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Original research article American College of Medical Genetics and GenomicsThe Exome Clinic and the role of medical genetics expertisein the interpretation of exome sequencing resultsDustin Baldridge, MD, PhD1, Jennifer Heeley, MD1,4, Marisa Vineyard, MS, CGC1,Linda Manwaring, MS, CGC1, Tomi L. Toler, MS, CGC1, Emily Fassi, MS, CGC1, Elise Fiala, MS, CGC1,Sarah Brown, PhD2, Charles W. Goss, PhD3, Marcia Willing, MD, PhD1, Dorothy K. Grange, MD1,Beth A. Kozel, MD, PhD1,5 and Marwan Shinawi, MD1Purpose: Evaluation of the clinician’s role in the optimal interpretation of clinical exome sequencing (ES) results.Methods: Retrospective chart review of the first 155 patients whounderwent clinical ES in our Exome Clinic and direct interactionwith the ordering geneticist to evaluate the process of interpretationof results.Results: The most common primary indication was neurodevelopmental problems ( 66%), followed by multiple congenital anomalies ( 10%). Based on sequencing data, the overall diagnostic yieldwas 36%. After assessment by the medical geneticist, incorporationof detailed phenotypic and molecular data, and utilization of additional diagnostic modalities, the final diagnostic yield increased to43%. Seven patients in our cohort were included in initial case seriesINTRODUCTIONClinical exome sequencing (ES) has revolutionized the diagnostic work-up for patients with genetic disease and haschanged the diagnostic process in medical genetics practice.1The increasing utilization of ES has rapidly identified newgenetic syndromes and has contributed to solving many diagnostic odysseys.2 Reports of the yield of exome sequencingthrough diagnostic laboratories have ranged from 25 to 30%.3–5Trio sequencing and focusing on specific disease subgroups canraise the diagnostic rate.5,6 Many (23–30%) of these diagnosedpatients were found to have mutations in genes that had beenreported in association with the respective phenotype withinthe prior 2 to 3 years.3,5Exome sequencing has provided insights into the genetic andphenotypic heterogeneity (e.g., atypical and milder presentations) of Mendelian disorders and highlighted the importanceof de novo mutations and “blended phenotypes” (co-existingdiagnoses that combine the clinical features of each) in raregenetic disorders.3–5 The application of this unbiased wholegenome technology has led to shifting of the diagnostic skillsthat described novel genetic syndromes, and 23% of patients wereinvolved in subsequent research studies directly related to theirresults or involved in efforts to move beyond clinical ES for diagnosis. Clinical management was directly altered due to the ES findingsin 12% of definitively diagnosed cases.Conclusions: Our results emphasize the usefulness of ES, emonstrate the significant role of the medical geneticist in the diagdnostic process of patients undergoing ES, and illustrate the benefits of postanalytical diagnostic work-up in solving the “diagnostic odyssey.”Genet Med advance online publication 2 March 2017Key Words: diagnostic yield; Exome Clinic; exome sequencing;genetic counseling; medical geneticistof the medical geneticist from focusing on detailed phenotypiccharacterization to identifying the genetic etiology to “nextgeneration phenotyping,” which involves interpretation andvalidation of molecular test results in clinical practice by analyzing observed clinical features.7To date, only a few attempts have been made to study therole played by the medical geneticist in the interpretation ofresults as part of the diagnostic process of ES, the concordancerate between the laboratory exome results and the geneticist’sinterpretation, and the ability of ES to alter a patient’s or family’s medical management. Duke recently reported that medicalgeneticists and laboratories were 90% concordant in their interpretation of the exome results and that discordance occurredwhen the medical geneticist reconsidered additional clinicalinformation and/or additional laboratory tests and genotypingof family members.8 Another study showed that establishing adiagnosis through ES can lead to discontinuation of additionalplanned studies, screening patients for additional manifestations, altering management, identification of disease in otherat-risk family members, and reproductive planning.9 TheDivision of Genetics and Genomic Medicine, Department of Pediatrics, Washington University School of Medicine, St. Louis, Missouri, USA; 2Department of Pathology andImmunology, Washington University School of Medicine, St. Louis, Missouri, USA; 3Division of Biostatistics, Washington University School of Medicine, St. Louis, Missouri, USA;4Current affiliation: Mercy Clinic—Kids Genetics, Mercy Children’s Hospital St. Louis, St. Louis, Missouri, USA; 5Current affiliation: National Heart, Lung, and Blood Institute,National Institutes of Health, Bethesda, Maryland, USA. Correspondence: Marwan Shinawi (Shinawi [email protected])1Submitted 26 May 2016; accepted 13 December 2016; advance online publication 2 March 2017. doi:10.1038/gim.2016.2241040Volume 19 Number 9 September 2017 Genetics in meDicine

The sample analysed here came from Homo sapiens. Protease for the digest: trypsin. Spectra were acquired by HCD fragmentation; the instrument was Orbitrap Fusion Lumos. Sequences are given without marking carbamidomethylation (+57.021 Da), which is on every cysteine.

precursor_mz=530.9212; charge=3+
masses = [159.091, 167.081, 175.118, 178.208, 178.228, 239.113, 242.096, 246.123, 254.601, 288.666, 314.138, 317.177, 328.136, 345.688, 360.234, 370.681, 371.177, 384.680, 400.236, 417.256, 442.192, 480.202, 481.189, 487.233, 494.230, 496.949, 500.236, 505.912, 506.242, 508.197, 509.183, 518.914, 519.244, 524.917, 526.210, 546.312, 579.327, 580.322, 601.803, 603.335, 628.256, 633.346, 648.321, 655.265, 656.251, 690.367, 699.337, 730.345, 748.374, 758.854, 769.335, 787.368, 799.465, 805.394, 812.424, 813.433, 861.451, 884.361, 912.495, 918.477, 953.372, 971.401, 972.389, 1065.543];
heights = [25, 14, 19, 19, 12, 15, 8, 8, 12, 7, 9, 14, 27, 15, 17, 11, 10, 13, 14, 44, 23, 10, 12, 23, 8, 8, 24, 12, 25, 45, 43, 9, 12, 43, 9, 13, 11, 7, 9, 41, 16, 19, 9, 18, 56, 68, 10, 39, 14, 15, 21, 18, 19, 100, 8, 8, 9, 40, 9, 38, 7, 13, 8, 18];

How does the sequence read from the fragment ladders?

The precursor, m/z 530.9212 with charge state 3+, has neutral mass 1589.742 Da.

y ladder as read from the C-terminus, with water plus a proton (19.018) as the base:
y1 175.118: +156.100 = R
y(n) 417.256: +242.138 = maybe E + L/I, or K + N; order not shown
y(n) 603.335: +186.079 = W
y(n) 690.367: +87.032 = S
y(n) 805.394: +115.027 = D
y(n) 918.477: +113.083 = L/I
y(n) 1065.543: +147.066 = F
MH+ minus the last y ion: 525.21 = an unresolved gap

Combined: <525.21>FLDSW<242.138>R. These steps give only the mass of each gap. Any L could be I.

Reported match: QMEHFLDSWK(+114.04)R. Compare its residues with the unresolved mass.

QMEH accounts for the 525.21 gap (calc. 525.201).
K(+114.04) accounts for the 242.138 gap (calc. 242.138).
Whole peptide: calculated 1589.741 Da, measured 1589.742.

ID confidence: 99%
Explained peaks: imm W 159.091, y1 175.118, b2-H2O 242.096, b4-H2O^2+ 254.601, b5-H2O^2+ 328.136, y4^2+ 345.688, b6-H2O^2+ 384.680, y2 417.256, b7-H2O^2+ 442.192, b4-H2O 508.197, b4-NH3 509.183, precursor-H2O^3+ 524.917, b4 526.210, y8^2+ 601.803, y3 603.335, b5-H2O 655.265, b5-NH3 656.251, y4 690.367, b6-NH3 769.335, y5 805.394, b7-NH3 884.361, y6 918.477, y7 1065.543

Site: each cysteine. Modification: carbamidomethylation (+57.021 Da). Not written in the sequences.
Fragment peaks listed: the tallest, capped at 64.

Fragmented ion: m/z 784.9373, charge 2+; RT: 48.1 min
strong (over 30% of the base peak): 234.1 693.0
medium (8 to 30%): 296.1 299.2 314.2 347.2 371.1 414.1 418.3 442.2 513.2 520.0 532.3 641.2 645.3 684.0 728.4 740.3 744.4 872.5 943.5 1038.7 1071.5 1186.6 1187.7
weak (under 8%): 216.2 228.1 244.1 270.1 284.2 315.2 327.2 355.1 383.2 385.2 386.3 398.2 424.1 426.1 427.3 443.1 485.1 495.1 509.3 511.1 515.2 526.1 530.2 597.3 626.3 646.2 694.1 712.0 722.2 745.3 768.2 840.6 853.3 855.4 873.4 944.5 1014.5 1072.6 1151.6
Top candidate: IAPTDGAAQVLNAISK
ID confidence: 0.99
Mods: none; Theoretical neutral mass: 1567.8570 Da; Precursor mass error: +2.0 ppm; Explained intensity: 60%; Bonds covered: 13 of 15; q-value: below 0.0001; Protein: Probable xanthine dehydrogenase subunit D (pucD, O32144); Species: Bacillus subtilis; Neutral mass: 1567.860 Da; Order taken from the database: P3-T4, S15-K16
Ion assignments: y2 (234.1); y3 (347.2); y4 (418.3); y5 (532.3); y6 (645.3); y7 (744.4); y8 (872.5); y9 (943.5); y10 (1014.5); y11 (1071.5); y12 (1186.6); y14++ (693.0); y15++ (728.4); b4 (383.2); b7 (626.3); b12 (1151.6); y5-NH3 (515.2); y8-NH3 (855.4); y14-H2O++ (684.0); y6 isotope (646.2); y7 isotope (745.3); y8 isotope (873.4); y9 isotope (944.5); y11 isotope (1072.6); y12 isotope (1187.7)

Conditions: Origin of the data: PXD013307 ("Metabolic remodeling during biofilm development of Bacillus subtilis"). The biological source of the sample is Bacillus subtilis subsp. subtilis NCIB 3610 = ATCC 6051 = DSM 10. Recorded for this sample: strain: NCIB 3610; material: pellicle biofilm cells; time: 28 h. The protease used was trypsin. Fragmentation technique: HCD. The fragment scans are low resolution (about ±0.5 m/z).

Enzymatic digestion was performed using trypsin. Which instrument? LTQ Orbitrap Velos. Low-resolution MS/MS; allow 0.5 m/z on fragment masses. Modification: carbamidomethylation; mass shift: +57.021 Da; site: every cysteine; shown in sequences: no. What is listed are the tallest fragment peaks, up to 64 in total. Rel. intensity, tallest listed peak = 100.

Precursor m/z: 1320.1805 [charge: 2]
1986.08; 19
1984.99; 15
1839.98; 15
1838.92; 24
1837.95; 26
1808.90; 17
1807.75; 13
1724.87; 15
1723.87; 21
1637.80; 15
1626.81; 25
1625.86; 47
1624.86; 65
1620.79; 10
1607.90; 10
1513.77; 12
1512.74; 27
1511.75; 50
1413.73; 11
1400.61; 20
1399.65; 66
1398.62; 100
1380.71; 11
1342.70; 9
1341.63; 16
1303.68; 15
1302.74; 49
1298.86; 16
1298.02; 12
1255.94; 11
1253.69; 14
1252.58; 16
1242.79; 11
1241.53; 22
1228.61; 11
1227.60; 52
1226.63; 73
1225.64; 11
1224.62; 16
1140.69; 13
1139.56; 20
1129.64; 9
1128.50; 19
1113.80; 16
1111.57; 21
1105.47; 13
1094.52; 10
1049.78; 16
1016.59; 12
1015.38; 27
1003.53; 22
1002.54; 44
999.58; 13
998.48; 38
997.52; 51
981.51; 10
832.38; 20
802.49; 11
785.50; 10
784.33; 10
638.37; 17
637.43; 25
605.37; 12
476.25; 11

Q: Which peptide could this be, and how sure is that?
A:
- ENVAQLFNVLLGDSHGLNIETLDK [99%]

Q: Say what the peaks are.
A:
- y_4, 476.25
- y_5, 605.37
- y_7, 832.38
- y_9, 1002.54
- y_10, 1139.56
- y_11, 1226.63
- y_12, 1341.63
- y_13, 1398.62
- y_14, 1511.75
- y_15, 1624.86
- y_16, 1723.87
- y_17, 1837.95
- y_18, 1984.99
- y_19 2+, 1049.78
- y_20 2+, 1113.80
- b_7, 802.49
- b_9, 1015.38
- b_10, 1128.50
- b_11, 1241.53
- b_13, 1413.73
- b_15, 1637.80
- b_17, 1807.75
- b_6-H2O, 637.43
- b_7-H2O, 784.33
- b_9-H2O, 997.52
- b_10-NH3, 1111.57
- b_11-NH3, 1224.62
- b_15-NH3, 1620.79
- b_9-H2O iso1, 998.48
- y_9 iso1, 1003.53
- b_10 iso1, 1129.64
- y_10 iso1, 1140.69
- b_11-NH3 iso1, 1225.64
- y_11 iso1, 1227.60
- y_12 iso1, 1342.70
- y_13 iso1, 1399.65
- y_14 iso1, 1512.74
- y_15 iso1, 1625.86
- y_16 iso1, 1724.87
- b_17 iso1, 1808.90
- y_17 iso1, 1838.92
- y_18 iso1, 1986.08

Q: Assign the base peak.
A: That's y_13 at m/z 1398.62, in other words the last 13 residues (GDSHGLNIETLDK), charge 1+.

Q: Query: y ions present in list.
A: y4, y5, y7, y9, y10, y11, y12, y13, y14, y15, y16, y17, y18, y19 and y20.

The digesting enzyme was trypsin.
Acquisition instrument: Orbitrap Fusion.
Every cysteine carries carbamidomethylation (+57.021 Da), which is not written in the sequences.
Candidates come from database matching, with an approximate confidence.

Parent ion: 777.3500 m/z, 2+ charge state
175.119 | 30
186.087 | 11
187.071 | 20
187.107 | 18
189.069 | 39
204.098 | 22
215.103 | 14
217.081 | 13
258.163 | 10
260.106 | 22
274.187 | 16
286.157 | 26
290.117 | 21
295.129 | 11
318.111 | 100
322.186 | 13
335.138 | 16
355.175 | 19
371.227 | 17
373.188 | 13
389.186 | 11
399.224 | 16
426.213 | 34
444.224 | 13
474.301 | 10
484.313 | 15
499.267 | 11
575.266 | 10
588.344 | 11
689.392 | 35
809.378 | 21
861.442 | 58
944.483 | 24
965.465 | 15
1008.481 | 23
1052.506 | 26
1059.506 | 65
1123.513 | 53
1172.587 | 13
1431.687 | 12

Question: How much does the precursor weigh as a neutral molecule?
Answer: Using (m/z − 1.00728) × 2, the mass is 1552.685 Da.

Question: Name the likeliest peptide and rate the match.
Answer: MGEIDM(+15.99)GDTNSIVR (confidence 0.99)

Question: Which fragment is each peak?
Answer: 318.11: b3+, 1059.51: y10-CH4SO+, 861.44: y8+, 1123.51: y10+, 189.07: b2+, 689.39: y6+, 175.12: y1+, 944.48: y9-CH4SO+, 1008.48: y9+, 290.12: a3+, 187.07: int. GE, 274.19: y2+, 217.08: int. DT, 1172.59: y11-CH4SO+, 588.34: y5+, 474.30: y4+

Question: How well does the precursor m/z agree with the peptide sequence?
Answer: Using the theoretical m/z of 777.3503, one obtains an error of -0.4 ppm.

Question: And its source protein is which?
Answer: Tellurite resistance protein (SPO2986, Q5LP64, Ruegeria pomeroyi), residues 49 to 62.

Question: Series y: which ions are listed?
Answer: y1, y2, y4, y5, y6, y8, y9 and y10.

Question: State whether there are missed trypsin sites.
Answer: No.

Original research articleThe Exome Clinic BALDRIDGE et alpotential cost-effectiveness of ES has also been evaluated bycalculating the cost of previous diagnostic workups, concludingthat in some cases it may be most cost-effective to perform ESas a first test.10In this study, we present our experience with the “ExomeClinic” with special emphasis on the diagnostic course after EShas been completed by the laboratory. We evaluate the role of themedical geneticist in the interpretation of results, auxiliary studies performed to determine pathogenicity of genetic variants,follow-up clinical tests, and postexome enrollment in researchstudies. We discuss the diagnostic yield of ES in our cohort asa function of different phenotypic features. The utility of exomereanalysis 1–2 years after the original report is also presented.Finally, we have recorded details of the social and financial implications of our exome results, such as determinations of misattributed paternity and the patient’s out-of-pocket cost.MATERIALS AND METHODSChart review and clinical evaluationThe Washington University School of Medicine InstitutionalReview Board approved this study. Clinical data were obtainedby retrospective chart review and interview with the orderingmedical geneticists and genetic counselors (SupplementaryMaterial 1 online).ES Laboratory ResultsExomes for 155 probands were ordered between March 2012and January 2015. Exomes were performed in three laboratories: 127 were analyzed through GeneDx (Gaithersburg, MD),20 were analyzed through Ambry Genetics (Aliso Viejo, CA)and 8 were analyzed through Baylor Genetics (Houston, TX).Laboratories reported genetic variants as pathogenic, likelypathogenic, or variants of uncertain significance (VUS) but didnot report benign or likely benign variants. We refer to this classification as variant-level assertion. GeneDx also classified thevariants in relation to the patient’s phenotype as either definitively or possibly related and reported potential candidate genesfor new genetic syndromes, which had not previously beenassociated with a human phenotype. Ambry Genetics classified variants as either likely positive, which we interpreted aspossible, or positive, which we considered as definitively associated with the phenotype. Baylor Genetics classified the variantsunder “disease genes related to clinical phenotype” as either“deleterious” or “VUS.” We considered “deleterious” and “VUS”as definitive and possible, respectively. All three laboratories alsoreported incidental variants. Definitions of these terms wereadapted from Retterer et al.6 We refer to these definitive, possible, candidate, and incidental classifications as case-level assertion, which is a synthesis of all the molecular data in a singlesubject specifying whether the test results provide a moleculardiagnosis according to the testing laboratory.Clinical assessment of ES findingsResults of ES were discussed individually with the ordering medical geneticist and exome findings were confirmed or reclassifiedGenetics in meDicine Volume 19 Number 9 September 2017as needed as definitively, likely, possibly, or unlikely causative ofthe patient’s symptoms based on the molecular data (variant andcase-level classifications) and the geneticist’s clinical assessment(Supplementary Material 1 online). We refer to this classification as clinical-level assertion. This clinical impression was thencategorized as concordant or discordant with the laboratory’scase-level assertion to allow us to analyze how the geneticist’sinterpretation influenced the final diagnosis (SupplementaryMaterial 1 online). The statistical tools used for data analysis arepresented in Supplementary Material 1 online.RESULTSCharacteristics of the cohortDetailed descriptions of the clinical characteristics and molecular findings of the patients are documented in SupplementaryDetailed Data Table online. Demographic and phenotypic characteristics of our cohort are recorded in Table 1and Supplementary Material 1 online. Sequencing costs forMedicaid patients were not covered by their insurance plans andTable 1 Demographic cohort detailsGenderMale87 (56%)Female68 (44%)EthnicityCaucasian130 (84%)Mixed14 (9%)African-American8 (5%)Hispanic3 (2%)Patient locationOutpatient133 (86%)Inpatient22 (14%)Insurance (133 cases)Private90 (68%)Medicaid43 (32%)Dysmorphism (154 cases)Yes73 (47%)Mild17 (11%)No64 (42%)OFCNormal93 (61%) 1.88 SD42 (28%) 1.88 SD17 (11%)HeightNormal99 (64%) 5th percentile50 (32%) 95th percentile6 (4%)WeightNormal106 (68%) 5th percentile36 (23%) 95th percentileConsanguinityAverage age at ES (range)Average turnaround time in months (range)13 (8%)6 (3.9%)6 years (3 days to 33 years)4.7 (1.3–7.9)1041